The Unfortunate Expiration of Mr. David S. Sparks by William F. Aicher
“Just because you remember it doesn’t mean it happened.”
In this fast-paced sci-fi novel, David Sparks wakes up in a terrifying future. Surveillance, augmented humans and a damaged environment are the norm, though David has no idea how he came to be amongst it. His stream of consciousness is interlaced with memories of an ordinary family life some 100 years earlier, and the drive to keep turning the pages comes from the question: who is David S. Sparks and what is his reality?
This book is full of imaginative technology that gives a varied and colourful illustration of a possible future. It is exciting, action-packed, and potentially divisive. But, like all good sci-fi, it also comes with a warning as to where our obsession with cutting-edge tech and playing God may land us.
Demian by Herman Hesse
“If you hate a person, you hate something in him that is part of yourself. What isn’t part of ourselves doesn’t disturb us.”
Demian is one of Herman Hesse’s shorter works, and his most Jungian. It is a coming of age story, about the inner world of the protagonist, Emil, as he learns morality, emotional strength, and independence. In a constant juxtaposition of light and darkness, Hesse skilfully represents Jung’s ideas about synchronicity, the shadow, the anima, and how we can grow through ‘conversation’ with them. I found it to be profound for such a simple story, and highly relatable; such is Hesse’s talent.
In The Darkness, That’s Where I’ll know You: The Complete Black Room Story by Luke Smitherd
“There are hangovers, there are bad hangovers, and then there’s waking up inside someone else’s head.”
After taking ketamine on a night out, Charlie Wilkes wakes up inside Minnie Cooper’s head. It’s as bizarre as it sounds, and yes, that’s her real name. First he has to win her trust by convincing her she isn’t going insane, and then they have to work together to solve a murder that spans dimensions.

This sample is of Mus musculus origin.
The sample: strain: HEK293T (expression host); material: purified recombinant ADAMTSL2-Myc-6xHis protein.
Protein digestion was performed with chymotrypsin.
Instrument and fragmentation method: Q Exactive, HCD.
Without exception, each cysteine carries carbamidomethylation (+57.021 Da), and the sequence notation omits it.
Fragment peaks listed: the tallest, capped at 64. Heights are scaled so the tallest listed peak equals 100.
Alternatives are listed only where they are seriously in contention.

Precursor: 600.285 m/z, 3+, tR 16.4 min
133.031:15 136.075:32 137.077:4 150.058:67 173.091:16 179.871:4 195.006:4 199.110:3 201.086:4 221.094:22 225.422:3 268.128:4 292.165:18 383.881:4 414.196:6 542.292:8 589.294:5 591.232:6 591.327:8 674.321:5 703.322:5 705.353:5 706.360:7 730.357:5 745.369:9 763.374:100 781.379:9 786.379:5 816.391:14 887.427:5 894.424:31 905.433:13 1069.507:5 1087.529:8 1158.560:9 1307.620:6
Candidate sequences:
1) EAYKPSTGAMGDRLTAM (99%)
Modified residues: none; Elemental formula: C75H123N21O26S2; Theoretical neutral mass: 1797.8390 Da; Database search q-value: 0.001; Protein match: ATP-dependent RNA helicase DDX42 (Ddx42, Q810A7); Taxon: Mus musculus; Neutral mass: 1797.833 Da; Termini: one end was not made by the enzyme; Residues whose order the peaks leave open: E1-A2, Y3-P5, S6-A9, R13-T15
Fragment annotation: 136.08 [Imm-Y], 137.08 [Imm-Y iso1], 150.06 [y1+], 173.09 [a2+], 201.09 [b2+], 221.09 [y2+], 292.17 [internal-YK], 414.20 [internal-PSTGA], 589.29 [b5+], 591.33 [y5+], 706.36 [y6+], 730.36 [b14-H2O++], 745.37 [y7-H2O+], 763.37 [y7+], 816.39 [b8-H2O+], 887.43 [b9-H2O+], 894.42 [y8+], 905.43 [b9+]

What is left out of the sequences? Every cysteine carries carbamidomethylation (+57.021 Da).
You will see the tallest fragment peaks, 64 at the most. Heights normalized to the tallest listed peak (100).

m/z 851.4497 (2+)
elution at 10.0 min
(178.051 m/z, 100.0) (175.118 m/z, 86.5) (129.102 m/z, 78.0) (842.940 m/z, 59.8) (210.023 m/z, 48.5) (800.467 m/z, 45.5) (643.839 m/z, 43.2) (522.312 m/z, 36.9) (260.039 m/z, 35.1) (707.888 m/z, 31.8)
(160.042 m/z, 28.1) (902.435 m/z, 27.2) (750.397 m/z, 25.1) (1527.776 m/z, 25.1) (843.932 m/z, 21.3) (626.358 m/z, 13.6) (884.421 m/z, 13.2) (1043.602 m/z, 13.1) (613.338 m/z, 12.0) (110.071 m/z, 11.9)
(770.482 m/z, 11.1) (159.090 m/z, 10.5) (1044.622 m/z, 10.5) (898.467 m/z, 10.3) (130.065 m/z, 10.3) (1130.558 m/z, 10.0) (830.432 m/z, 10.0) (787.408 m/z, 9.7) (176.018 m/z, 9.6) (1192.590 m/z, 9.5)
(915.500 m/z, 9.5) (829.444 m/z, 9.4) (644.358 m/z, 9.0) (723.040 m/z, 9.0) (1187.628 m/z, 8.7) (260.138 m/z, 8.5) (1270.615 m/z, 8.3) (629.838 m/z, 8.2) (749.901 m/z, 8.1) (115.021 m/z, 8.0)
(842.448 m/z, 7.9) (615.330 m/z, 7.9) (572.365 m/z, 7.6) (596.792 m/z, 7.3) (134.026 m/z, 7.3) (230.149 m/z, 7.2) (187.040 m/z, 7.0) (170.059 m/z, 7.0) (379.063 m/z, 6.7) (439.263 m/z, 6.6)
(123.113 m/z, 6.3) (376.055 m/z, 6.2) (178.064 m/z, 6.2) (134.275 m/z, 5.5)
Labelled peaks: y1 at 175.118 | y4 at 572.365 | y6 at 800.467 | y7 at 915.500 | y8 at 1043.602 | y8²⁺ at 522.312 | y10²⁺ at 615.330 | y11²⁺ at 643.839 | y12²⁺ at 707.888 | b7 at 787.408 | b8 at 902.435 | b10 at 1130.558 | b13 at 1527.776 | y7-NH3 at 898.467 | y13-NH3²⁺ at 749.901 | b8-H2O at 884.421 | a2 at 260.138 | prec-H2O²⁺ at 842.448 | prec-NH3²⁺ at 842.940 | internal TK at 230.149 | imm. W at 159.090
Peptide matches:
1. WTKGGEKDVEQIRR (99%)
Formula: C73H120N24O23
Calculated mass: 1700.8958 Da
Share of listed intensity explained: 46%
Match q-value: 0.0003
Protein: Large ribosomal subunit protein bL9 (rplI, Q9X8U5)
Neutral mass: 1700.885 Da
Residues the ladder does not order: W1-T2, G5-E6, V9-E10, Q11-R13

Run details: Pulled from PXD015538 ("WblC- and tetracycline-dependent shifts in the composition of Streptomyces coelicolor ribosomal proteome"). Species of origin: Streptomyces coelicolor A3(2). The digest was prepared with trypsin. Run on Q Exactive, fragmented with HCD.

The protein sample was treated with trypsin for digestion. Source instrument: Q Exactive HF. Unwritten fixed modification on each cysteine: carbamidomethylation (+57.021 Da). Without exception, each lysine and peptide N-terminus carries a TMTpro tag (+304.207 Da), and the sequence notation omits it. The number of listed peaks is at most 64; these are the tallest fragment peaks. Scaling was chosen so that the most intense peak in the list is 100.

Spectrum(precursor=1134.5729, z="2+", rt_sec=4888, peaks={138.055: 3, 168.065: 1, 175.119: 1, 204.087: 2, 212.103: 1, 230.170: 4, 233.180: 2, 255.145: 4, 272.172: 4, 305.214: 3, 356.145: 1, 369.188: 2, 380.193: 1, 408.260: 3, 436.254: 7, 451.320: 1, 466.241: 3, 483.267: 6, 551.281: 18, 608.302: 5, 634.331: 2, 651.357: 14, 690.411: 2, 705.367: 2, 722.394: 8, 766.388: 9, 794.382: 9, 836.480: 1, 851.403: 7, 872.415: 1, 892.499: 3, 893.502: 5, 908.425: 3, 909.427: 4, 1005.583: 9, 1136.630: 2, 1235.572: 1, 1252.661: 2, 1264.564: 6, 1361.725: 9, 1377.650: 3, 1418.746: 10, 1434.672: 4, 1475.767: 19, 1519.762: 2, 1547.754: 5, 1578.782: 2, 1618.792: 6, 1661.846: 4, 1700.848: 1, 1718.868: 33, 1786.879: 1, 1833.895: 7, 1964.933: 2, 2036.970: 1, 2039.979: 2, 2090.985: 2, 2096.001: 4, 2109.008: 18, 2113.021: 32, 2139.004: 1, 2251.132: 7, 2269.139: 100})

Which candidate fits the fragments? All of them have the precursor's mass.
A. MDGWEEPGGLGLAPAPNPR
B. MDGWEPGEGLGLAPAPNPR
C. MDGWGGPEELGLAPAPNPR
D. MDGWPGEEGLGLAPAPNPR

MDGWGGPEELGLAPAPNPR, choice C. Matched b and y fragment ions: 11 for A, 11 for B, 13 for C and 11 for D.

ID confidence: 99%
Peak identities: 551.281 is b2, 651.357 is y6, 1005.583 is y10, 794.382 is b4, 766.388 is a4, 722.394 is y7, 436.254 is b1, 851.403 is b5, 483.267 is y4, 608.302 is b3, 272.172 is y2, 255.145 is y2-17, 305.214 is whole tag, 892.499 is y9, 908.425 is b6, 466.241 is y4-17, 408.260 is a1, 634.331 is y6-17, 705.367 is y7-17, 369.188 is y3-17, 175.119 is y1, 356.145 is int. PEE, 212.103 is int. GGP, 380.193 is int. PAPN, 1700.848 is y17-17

This is the most gripping, well written new novel I’ve read in ages. It has many twists and turns; just as soon as I thought I’d got my bearings, another complication was thrown into the mix. It is a quirky love story, a thriller, a mystery, a psychedelic sci-fi, and a comedy. Anyone who reads this blog regularly will know that the books I love always have a deeper layer or philosophical idea to them, and The Black Room Story has that too. I can’t wait to read more from this author.
You Should Come With Me Now by M. John Harrison
“You think you see the real world, but you don’t.”
Cited as one of the pioneers of weird fiction, M. John Harrison tells surreal tales that make the reader feel uneasy, intrigued, and surprised. This is a collection of his short stories, which are of varying length but all connected by the theme of ghosts. This theme, which isn’t made explicit on the cover or blurb, is a key to interpreting the stories.
As with most short story collections, I like some more than others. They are all written with admirable prose, but I wouldn’t say the stories were of consistently high quality. The ones I did enjoy will stay with me for some time to come.
Otherworlds by David Luke
“Weird people in weird places taking weird substances doing weird things and, importantly, having weird experiences.”
The only non-fiction book for this post, Otherworlds is a mixture of anecdotal essays and research reviews on the topic of psychedelic consciousness.
There are some fascinating ideas discussed here, including the links between psychedelic experiences and shamanism, tribal incorporation, dreaming, panpsychism, archetypes, and psychotic delusion. In particular, Luke draws attention to the hints psychedelic use can give towards the nature of ESP and a belief in the supernatural.
Research conducted in these areas is very difficult to test objectively, as the author himself admits. Apart from needing strict government approval, the very nature of the experience involves a great many subjective factors that can’t be monitored or isolated under scientific control. As a result, most of the experiments discussed here have been largely inconclusive.
The most interesting section of the book was, for me, the discussion on objective elements of psychedelic experience and how they link to the idea of a collective consciousness and underlying myths around the world. For example, the recurring vision of a serpent-like beast with near infinite eyes that seems to be a guardian of souls… Now that will surely be making an appearance in future stories!
What unfortunately lets the book down is the formatting and constant use of brackets to refer to citations, years and statistics. It may seem a small thing, but it makes for a very broken reading experience and turns intriguing topics dry. There are also parts that go into great detail on things like doses and percentages, where a chart would have been clearer and a summary just as insightful. However, I will without a doubt be returning to parts of this book for reference in future.
Do any of these take your fancy? Do you have any recommendations for me? If you enjoy my reviews, be sure to hit ‘follow’ to have them delivered straight to your inbox. If you don’t have a WordPress account, you can still do this by entering your email address.
If you enjoy metaphysical and sci-fi books, you might be interested in my short story collection, Fragments of Perception. Click here for the blurb and where to get your copy.